The St. Francis you never knew
CNS photo/Octavio Duran
A fresco by Giotto depicts Pope Innocent III giving approval to the first Franciscan rule and blessing St. Francis and his followers during their visit to Rome in 1209-1210. A new book by Father Augustine Thompson, OP, Ph.D., reveals the man behind the birdbath saint.
Author goes behind the myths of St. Francis of Assisi to find the man
By Woodeene Koenig-Bricker
Special to The Leaven
The image we have of St. Francis as the happy, holy troubadour of God from the Franco Zeffirelli movie “Brother Sun, Sister Moon” isn’t quite true to the historical Francis, said Father Augustine Thompson, OP, Ph.D., author of a new and acclaimed biography called “Francis of Assisi” (Cornell University Press, 2012).
Over the years, the stories about Francis have made him seem perfect, said Father Augustine. People “put things into his mouth — things he never said — and they have become conventional wisdom.
“If you filter those out,” he continued, “you see he goes through dark nights of the soul, when he was feeling inadequate. [He is] not the birdbath saint.”
Father Augustine spent several years researching the historical Francis.
“For the first time in 25 years as a practicing historian, I got to do what historians always dream of doing: Be a detective. Especially for medievalists, it’s very rare you have a bunch of evidence like a detective has and you get to put together what lies behind the evidence.
“I had a pile of carefully prepared evidence so I could sit down and try and figure out what I thought happened,” he said. “It was really like being Agatha Christie.”
In his work, Father Augustine uncovered several little-known facts, as well as numerous misconceptions, about Francis. Some of these include:
1. Francis’ father wasn’t a wicked, hateful man.
Pietro de Bernardone, his wife Pica and their other son, Angelo, weren’t villains. Thompson explains that in the earliest accounts of their relationship, the family didn’t realize they had a saint in their midst and were confused and hurt by his actions. Originally, his father is presented as someone who suffered because he didn’t understand his son. However, shortly after Francis’ death, the relationship was rewritten so that his father became a totally evil money- grubber, probably to highlight Francis’ radical decisions.
2. Francis’ great conversion didn’t happen when he stripped naked and renounced his family fortune.
The iconic scene with the bishop had more to do with inheritance law than with holiness, said Father Augustine. It was working among lepers in a leprosarium on the outskirts of Assisi, he said, that “would always be for Francis the core of his religious experience.”
Francis’ “experience with the lepers had nothing to do with choices between wealth and poverty, knightly pride and humility, or even doing service instead of conducting business. It was a dramatic personal orientation that brought forth spiritual fruit.”
3. He probably suffered from post-traumatic stress disorder.
Francis tried his hand at being a soldier when, at age 20, he was part of a military expedition against a neighboring state. He was taken prisoner and spent a year as a captive. The experiences on the battlefield seemed to have marked him for the rest of his life.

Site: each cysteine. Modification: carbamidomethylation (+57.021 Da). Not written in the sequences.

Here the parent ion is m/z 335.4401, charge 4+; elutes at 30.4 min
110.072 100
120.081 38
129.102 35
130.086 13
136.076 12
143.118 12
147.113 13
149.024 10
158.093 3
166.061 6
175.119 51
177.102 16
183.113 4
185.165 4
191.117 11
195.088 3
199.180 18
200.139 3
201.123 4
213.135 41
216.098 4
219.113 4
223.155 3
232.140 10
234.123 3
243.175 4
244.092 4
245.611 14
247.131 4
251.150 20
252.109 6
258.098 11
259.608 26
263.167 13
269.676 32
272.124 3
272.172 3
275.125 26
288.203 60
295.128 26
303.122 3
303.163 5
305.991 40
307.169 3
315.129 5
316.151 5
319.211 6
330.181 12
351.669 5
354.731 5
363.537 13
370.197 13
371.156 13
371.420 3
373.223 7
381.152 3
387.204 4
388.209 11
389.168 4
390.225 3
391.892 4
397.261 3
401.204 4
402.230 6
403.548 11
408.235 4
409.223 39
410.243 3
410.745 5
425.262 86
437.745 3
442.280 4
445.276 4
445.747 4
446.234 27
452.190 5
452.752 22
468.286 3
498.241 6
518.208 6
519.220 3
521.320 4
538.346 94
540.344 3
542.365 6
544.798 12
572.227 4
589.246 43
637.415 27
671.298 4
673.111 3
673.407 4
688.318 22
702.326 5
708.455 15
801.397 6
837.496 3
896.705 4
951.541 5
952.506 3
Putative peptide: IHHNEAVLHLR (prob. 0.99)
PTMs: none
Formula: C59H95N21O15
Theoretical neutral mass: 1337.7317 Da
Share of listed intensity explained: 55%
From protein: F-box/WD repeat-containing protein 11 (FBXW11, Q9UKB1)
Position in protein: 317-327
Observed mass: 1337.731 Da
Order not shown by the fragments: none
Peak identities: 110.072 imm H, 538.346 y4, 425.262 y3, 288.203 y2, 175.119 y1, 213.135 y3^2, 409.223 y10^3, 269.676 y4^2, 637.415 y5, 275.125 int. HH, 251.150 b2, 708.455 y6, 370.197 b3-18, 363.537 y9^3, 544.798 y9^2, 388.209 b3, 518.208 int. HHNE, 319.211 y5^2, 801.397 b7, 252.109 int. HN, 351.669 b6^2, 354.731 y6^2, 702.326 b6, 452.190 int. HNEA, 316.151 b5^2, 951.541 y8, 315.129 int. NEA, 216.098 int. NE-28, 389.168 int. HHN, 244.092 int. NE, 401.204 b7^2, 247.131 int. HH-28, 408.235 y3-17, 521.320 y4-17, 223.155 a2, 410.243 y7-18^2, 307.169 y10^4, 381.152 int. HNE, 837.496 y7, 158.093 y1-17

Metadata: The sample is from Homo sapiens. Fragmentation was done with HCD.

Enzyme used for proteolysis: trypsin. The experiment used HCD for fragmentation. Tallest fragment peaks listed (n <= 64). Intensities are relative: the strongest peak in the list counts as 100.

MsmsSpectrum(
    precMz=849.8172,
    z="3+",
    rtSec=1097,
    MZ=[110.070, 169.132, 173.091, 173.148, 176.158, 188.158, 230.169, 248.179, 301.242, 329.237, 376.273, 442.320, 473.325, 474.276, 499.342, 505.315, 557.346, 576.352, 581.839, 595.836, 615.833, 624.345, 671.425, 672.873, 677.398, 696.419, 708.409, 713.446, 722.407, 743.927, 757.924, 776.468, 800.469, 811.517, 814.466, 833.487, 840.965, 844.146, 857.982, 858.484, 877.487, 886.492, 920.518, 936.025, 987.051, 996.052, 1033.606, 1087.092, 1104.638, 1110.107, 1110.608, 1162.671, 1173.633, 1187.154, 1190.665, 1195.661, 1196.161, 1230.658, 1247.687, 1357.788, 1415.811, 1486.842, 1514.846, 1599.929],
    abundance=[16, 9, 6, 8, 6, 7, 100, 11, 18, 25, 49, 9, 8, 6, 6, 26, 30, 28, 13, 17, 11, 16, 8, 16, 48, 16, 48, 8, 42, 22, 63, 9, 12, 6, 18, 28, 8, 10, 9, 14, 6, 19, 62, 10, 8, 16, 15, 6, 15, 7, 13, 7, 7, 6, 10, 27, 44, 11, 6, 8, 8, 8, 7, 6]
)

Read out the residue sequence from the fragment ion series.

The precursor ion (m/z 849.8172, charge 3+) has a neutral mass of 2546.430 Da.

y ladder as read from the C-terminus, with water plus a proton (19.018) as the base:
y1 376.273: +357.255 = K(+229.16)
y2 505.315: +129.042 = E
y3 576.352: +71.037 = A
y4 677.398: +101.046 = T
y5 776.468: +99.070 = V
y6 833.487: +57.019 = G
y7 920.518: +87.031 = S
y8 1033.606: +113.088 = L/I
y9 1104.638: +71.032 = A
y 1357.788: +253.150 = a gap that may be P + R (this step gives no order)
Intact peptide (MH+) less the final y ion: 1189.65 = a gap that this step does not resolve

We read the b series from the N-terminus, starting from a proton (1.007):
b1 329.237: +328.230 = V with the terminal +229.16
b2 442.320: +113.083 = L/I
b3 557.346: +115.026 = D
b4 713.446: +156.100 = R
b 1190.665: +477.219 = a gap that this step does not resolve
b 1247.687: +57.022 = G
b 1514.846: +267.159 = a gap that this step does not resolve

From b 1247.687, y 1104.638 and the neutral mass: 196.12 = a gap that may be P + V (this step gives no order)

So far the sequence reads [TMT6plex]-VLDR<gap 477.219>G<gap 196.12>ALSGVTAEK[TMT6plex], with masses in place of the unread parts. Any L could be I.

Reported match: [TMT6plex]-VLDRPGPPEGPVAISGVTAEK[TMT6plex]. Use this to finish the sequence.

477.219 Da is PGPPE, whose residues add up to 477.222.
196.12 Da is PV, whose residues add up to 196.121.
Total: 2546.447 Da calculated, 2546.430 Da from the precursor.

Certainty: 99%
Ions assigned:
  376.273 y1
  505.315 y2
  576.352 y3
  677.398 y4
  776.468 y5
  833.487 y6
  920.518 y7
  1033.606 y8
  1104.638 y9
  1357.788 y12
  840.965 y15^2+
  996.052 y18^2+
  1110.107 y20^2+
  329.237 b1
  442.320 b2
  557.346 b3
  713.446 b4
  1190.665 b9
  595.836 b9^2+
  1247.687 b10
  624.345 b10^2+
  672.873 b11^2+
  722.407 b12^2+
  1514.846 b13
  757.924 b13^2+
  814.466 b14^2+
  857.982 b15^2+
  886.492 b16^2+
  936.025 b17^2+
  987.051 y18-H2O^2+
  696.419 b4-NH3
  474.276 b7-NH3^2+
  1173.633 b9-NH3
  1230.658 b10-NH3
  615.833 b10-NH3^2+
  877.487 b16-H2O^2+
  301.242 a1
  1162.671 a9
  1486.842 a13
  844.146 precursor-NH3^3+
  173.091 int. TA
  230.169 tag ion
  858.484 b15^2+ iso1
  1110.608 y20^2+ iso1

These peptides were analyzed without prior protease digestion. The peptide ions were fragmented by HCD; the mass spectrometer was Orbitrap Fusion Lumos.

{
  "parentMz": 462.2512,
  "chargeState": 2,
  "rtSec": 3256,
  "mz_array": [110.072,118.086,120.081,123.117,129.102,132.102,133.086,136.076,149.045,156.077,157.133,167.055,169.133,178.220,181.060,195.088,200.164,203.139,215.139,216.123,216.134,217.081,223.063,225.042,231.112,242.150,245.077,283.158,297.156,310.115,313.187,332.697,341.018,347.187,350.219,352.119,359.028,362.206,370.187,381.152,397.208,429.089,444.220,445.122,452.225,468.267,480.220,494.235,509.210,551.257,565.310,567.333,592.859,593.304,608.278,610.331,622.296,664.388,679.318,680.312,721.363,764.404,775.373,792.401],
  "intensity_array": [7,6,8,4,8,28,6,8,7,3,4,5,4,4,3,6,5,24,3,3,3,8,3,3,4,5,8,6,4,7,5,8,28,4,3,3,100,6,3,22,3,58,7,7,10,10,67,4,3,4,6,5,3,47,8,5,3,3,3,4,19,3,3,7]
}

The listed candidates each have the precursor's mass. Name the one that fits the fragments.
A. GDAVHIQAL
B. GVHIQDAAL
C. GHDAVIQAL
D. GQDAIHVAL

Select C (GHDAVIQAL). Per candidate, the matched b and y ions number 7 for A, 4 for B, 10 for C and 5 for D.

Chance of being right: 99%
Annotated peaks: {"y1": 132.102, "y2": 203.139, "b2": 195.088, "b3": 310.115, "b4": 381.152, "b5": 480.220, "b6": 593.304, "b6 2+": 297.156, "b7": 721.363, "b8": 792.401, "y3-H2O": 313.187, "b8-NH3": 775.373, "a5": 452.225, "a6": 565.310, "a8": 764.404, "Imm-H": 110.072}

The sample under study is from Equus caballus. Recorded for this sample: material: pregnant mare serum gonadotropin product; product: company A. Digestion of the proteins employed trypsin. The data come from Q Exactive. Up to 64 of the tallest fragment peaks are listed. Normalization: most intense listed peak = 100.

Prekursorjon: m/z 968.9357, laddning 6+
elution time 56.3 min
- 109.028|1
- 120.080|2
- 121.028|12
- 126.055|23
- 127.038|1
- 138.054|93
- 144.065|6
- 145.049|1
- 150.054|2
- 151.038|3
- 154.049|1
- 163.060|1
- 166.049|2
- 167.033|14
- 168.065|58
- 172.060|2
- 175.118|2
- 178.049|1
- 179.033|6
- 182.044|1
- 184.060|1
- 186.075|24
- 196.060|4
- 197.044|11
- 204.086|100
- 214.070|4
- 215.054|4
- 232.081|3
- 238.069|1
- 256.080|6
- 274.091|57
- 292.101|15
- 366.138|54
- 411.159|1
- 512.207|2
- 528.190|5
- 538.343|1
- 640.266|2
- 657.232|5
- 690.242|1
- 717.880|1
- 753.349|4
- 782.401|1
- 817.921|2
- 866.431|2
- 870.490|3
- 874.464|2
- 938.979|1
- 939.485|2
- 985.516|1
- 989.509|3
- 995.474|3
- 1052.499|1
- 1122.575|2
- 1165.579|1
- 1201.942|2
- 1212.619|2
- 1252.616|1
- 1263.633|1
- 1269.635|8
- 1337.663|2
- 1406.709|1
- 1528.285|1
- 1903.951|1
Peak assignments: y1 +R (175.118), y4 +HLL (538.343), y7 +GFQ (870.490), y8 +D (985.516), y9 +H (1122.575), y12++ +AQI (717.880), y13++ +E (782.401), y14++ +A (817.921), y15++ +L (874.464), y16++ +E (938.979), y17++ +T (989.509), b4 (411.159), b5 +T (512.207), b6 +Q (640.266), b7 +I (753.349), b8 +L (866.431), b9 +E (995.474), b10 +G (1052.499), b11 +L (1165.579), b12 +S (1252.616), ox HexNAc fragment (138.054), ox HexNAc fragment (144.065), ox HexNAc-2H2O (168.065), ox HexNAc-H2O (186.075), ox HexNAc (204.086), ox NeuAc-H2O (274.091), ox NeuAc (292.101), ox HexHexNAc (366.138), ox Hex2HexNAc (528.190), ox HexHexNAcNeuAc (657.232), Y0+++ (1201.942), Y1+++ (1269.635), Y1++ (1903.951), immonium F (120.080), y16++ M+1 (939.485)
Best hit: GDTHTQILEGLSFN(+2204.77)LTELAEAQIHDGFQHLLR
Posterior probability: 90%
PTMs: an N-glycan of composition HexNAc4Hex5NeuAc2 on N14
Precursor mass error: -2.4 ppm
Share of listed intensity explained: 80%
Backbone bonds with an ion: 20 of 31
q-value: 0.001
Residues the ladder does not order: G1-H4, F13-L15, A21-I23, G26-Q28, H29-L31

“He was a very fragile psyche,” said Father Augustine, “who carried with him a lot of demons.
“He struggled with the horrors of the battles. It looks like post-traumatic stress disorder, and [while I] don’t like doing psychology on someone who lived 800 years ago, he was clearly traumatized by his time in the service.”
4. Francis was not a rebel against the institutional church.
“The one thing people need to remember is Francis was a devout, committed 13th-century Catholic,” said Father Augustine. “If you read modern spiritual writers on Francis, he is always a model for confronting hypocrisy in institutions. My answer to that is a sigh. [The image of] Francis at war with the institutional church is . . . completely anachronistic.”
5. Many of the stories we associate with Francis are legends.
Tales such as the wolf of Gubbio and the talking crucifix were added by early hagiographers, said Father Augustine. “What a hagiographer does is remodel the story to give a theological message,” he explained. “The job of the hagiographer is not to tell a history. They are to tell you the religious meaning of the person. . . . One of the things they do is tell us that this person is a saint, so they conform the person to the canons of what an age thinks a saint should be like.”
6. Francis didn’t write the “Peace Prayer of St. Francis.”
“I have often been astonished at how unhappy students can be when they encounter a different Francis from the one they expect. Oddly enough, the most painful moment usually comes when they discover that St. Francis did not write the ‘Peace Prayer of Saint Francis.’
“The ‘Peace Prayer’ is modern and anonymous, originally written in French, and dates to about 1912, when it was published in a minor French spiritual magazine, La Clochette,” said Father Augustine.
So after the stories and misconceptions have been stripped away, what is left of Francis for us today?
The essential and radical love of God that Francis embodies.
“When Francis is confronted with unexpected things, he reconciles himself to them and moves forward,” said Father Augustine, “spontaneously seeking to do God’s will.”
It is “his willingness to follow wherever God leads him, even when it’s not something he expected, that kind of spontaneous seeking to do God’s will,” that is the theme of his life.
“It’s a beautiful theme,” concluded Father Augustine.